Wednesday, September 27, 2017

Assisted Suicide would put pressure on disabled people to die.

Alex Schadenberg
Executive Director - Euthanasia Prevention Coalition

Not Dead Yet leaders with
Representative Denise Provost.
Lori Brannigan Kelly published an excellent interview with Not Dead Yet representatives John Kelly, Anita Cameron and Brian Shea who are campaigning to defeat the assisted suicide bill in Massachusetts that was published in the NewBostonPost. The article begins by stating:
The Massachusetts Legislature is considering a measure that would allow physician-assisted suicide, but skeptics held a briefing last week foreseeing sad consequences if it passes. 
“It is a widespread human desire to experience a peaceful, relatively pain-free death. But I think it would be a mistake to make physician-assisted suicide legal, especially as Americans’ access to health care is under threat of repeal,” said state Representative Denise Provost (D-Somerville). “People with disabilities, those who are poor or otherwise marginalized, could easily be pushed to choose premature death as their options narrow.”
The article then features comments by disability rights activist, Tom Wood:
One hearing attendee, Tom Wood of Salem, New Hampshire, insisted that euthanasia in no way equates with compassion. 
“It is not mercy. It’s out and out premeditated murder,” said Woods, who is a member of Spectrum Boston and Mass ADAPT, both of which advocate for the disabled.
John Kelly
The article then quotes comments by John Kelly, from Second Thoughts Massachusetts.
John Kelly, director of Second Thoughts Massachusetts, which warns against a growing “better dead than disabled” mindset in the United States, said assisted suicide is a disability rights issue that threatens everyone. 
“Because of misdiagnosis, abuse, insurers’ bottom line, suicidal despair, people’s guilt and coercion and abuse, these kinds of bills are very dangerous for everyone in the state. Innocent people will lose their lives if these bills become law,” Kelly said. 
One briefing attendee, Brian Shea of Somerville, suggested that targeting certain people is the inevitable outcome of the proposed new law: “It is the use of the state to manage a section of the population who are poorer, who are marginalized, and who are a lot of people of color.”
Anita Cameron
Not Dead Yet responsed to the comment that "safeguards" will protect people:
Even if safeguards exist for terminally ill individuals, they argue, disabled patients represent a vulnerable demographic that could, in the future, be targeted both by a contracting health care system and by insurance companies worried about controlling costs and unwilling to pay for expensive care.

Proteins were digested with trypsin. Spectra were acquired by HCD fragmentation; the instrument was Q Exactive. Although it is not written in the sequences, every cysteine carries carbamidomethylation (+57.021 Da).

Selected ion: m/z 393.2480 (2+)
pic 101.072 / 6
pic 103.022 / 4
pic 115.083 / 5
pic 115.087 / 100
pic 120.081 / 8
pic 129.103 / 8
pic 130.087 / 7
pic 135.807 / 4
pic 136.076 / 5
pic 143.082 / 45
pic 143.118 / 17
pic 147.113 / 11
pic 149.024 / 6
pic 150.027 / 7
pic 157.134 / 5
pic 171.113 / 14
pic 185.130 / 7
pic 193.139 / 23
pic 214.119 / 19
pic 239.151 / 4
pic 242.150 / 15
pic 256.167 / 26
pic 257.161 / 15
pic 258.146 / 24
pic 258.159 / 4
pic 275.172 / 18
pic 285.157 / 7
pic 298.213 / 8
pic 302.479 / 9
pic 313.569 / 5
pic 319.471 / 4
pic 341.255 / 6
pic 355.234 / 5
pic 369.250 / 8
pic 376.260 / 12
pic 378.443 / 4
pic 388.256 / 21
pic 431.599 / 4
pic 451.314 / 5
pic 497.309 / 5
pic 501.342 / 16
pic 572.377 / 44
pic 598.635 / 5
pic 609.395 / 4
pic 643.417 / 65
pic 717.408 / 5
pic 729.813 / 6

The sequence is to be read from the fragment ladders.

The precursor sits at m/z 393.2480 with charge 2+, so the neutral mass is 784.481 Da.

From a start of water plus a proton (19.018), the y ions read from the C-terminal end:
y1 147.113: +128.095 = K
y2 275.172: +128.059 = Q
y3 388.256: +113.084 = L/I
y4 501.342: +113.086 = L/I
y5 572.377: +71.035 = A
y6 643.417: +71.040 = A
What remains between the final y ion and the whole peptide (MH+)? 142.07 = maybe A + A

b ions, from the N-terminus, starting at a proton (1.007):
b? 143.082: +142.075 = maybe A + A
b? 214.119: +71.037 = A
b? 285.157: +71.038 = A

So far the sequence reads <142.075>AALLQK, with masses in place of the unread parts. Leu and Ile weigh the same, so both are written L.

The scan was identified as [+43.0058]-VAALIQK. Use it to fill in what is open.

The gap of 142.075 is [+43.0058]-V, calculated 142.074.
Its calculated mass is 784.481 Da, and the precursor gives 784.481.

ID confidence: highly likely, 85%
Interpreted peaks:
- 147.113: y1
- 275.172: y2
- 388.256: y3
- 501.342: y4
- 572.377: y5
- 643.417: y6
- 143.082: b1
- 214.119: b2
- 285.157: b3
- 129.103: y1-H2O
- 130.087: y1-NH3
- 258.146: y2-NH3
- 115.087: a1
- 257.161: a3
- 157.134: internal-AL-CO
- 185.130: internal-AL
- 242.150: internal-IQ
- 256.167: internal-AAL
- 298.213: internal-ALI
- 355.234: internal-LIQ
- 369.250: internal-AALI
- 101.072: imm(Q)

Earlier this month the American College of Physicians issued a policy statement against the legalization of assisted suicide. “This practice is problematic given the nature of the patient-physician relationship, affects trust in that relationship as well as in the profession, and fundamentally alters the medical profession’s role in society,” the organization’s position paper states. 
The Washington Times reported this past May that insurance companies in states where physician-assisted suicide is legal have refused to cover expensive, life-saving treatments for patients, but have offered to help them end their lives instead. 
Drugs for assisted suicide cost about $75 to $100, making them far less expensive than providing medical care. 
Anita Cameron, director of minority outreach for Not Dead Yet, which opposes the measure, insists that economic pressure will help normalize euthanasia, and that in that environment the potential for abuse to the disabled community would be real. 
“It is cheaper to kill us than to have us live,” says Cameron.
The article ended by explaining that assisted suicide has been debated many times in Massachusetts.
The 2017-2018 session is the eighth time a so-called “death with dignity bill” is under consideration in the Massachusetts legislature. Additionally, in 2012, the issue came before voters in the form of a ballot question. Voters rejected the measure 51 to 49 percent. 
The next hearing for the House and Senate assisted suicide bills is scheduled for Tuesday, September 26 in the Joint Committee on Public Health. 
If the legislature approves the bill, it will go on to Governor Charlie Baker for signature. 
As of Monday morning, the governor’s office had not provided comment.
The article is based on the legislative briefing that was sponsored by Second Thoughts Massachusetts, a disabled-rights organization that opposes assisted suicide.

1 comment:

gadfly said...

Why is it that the bills get defeated time and again, and like toddlers or wayward dogs, the pro euthanasia crowd just keep coming back and won't give up? Not only that, but when pressed, pro euthanasia types never admit to dispatching someone...why? This is why once a bill is defeated, the campaign must continue to stop the next one. It's the same attitude of terrorists: "We only need to be right need to be vigilant all the time..." (Quote from a detainee around 2005)